If you take the time to search around the ‘net, you’ll discover that, due to DC’s interest in further pursuing the “Batman” film franchise, they limited the amount that “Birds of Prey” could utilize the Caped Crusader and his nemesis, The Joker. Indeed, what you see of them within the opening credits is the extent of what you see of them within the series as a whole, since that footage is borrowed directly from the pilot episode. There’s only the slightest reference to Robin within the dialogue, but we never actually see him, either. Oh, sure, the Wayne family’s trusted butler, Alfred (Ian Abercrombie), is around to provide an element of the familiar, but that’s about as close as we get. It’s teased that The Joker is still alive and in custody, while Batman mysteriously abandoned Gotham City after their climactic battle, but we never see them in the series beyond the pilot, and even if the series hadn’t ended, it’s unlikely that we ever would have. The only member of Batman’s rogue’s gallery who turns up is Clayface, who’s unabashedly (and lamely) portrayed like he’s Arkham Asylum’s own Hannibal Lecter. There are a few teases at other members of the DC Comics universe, such as an appearance by Dinah’s mother, Black Canary (Lori Loughlin), along with some semblance of a DC villain (Lady Shiva), but that’s the extent of the exploration of the world beyond Gotham. Hell, this isn’t even taking place in Gotham City! It’s called New Gotham, so as to create a further dividing line between the TV series and the movie franchise.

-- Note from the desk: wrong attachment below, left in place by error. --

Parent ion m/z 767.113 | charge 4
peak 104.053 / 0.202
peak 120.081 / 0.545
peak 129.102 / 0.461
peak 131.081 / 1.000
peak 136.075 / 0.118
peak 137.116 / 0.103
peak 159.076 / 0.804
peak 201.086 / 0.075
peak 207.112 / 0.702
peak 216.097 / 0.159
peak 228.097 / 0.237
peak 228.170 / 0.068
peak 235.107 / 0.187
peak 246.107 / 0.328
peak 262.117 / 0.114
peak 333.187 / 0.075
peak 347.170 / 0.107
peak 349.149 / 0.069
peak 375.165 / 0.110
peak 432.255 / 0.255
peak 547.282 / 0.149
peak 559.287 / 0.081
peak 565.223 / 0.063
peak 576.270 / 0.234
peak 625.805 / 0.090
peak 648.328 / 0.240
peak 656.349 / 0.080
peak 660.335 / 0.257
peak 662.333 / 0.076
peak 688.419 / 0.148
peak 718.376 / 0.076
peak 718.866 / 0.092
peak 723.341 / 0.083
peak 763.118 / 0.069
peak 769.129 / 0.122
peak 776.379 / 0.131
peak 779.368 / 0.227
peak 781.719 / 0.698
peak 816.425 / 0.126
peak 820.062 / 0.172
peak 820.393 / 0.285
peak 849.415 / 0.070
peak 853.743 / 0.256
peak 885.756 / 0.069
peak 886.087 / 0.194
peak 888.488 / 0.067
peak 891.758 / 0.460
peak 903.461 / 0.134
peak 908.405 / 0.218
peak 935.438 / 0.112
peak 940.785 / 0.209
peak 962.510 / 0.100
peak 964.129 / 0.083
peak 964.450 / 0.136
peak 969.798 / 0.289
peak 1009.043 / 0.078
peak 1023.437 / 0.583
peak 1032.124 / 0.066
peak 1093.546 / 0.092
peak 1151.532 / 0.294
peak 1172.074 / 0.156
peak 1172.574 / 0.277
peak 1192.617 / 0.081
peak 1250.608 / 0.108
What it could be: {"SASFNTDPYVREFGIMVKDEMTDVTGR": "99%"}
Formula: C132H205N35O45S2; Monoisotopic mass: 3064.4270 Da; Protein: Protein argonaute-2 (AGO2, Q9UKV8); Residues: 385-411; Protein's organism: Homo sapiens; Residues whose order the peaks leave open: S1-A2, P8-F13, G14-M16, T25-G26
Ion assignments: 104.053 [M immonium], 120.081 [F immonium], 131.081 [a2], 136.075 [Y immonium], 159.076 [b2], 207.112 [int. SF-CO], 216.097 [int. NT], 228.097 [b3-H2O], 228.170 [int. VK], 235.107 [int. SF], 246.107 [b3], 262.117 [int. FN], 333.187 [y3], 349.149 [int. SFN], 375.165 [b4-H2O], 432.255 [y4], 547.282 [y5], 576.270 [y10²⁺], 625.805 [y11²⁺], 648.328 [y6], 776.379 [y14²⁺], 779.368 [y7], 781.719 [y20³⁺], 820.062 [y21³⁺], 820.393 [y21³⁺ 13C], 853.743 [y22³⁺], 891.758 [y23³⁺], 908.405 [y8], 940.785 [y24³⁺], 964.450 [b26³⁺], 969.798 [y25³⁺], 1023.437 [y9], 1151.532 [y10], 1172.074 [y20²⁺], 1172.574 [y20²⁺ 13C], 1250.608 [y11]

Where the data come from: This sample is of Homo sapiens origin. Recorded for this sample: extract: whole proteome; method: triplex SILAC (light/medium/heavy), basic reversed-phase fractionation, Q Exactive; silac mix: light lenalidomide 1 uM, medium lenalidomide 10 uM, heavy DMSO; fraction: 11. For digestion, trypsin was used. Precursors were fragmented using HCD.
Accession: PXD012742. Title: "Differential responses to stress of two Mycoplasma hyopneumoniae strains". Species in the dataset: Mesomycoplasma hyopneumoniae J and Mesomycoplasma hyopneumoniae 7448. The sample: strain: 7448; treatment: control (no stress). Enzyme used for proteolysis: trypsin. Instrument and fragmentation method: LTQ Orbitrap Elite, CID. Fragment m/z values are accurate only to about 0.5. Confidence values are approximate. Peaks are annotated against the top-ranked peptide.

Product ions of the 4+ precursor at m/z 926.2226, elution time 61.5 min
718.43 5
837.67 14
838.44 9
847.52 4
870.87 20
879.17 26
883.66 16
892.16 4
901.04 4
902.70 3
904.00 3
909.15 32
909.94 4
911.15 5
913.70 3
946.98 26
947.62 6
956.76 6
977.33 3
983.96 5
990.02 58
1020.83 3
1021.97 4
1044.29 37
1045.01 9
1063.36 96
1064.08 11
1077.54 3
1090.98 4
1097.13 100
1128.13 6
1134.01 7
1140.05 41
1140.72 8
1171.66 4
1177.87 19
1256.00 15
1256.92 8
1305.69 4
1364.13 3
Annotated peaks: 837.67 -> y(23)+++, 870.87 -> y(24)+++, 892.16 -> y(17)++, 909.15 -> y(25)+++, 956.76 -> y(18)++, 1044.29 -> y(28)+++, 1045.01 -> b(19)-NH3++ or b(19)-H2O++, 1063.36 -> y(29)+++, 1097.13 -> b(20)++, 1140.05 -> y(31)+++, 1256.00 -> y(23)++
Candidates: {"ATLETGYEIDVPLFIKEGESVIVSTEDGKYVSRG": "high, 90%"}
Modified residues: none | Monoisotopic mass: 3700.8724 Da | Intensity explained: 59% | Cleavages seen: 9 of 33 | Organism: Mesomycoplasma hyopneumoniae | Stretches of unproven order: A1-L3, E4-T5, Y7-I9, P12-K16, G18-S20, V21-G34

As a DC Comics translation, “Birds of Prey” fails everywhere that “Smallville” succeeds, but as an action show, it does well enough, with every episode generally featuring a few solid fight sequences. The chemistry between the primary trio of actresses works, too, but it’s disappointing to find them forced to follow clichéd plot lines like trust issues between Helena and her pal in the police force or Dinah dealing with everyday teen problems. Only Barbara’s struggle with finding time for a real life while fighting crime works consistently, so it’s a plus that it plays out in a dramatic fashion during the final episodes of the series.

Those who missed “Birds of Prey” during its original run but have been chomping at the bit to see it ever since will probably find themselves disappointed. It’s not a lost classic by any means. It is, however, a testament to missed opportunities, so let us hope a few producers check it out and learn from the mistakes of their forefathers.

Special Features: It was touch and go for a little bit, but Warner Brothers did indeed step up and include the original pilot for the series, which – in addition to a few other differences – featured Sherilyn Fenn playing the role of Harley Quinn rather than Mia Sara. (Sara’s good in the role, but I still think Fenn would’ve been better.) Also included is the entire run of the online series, “Girls of Gotham,” which will no doubt entertain fans of Paul Dini’s animated “Batman” series; it’s not the most elaborate animation, but it’s fun to watch, and your kids will no doubt enjoy it more than “Birds of Prey.”  Come to think of it, you probably will, too.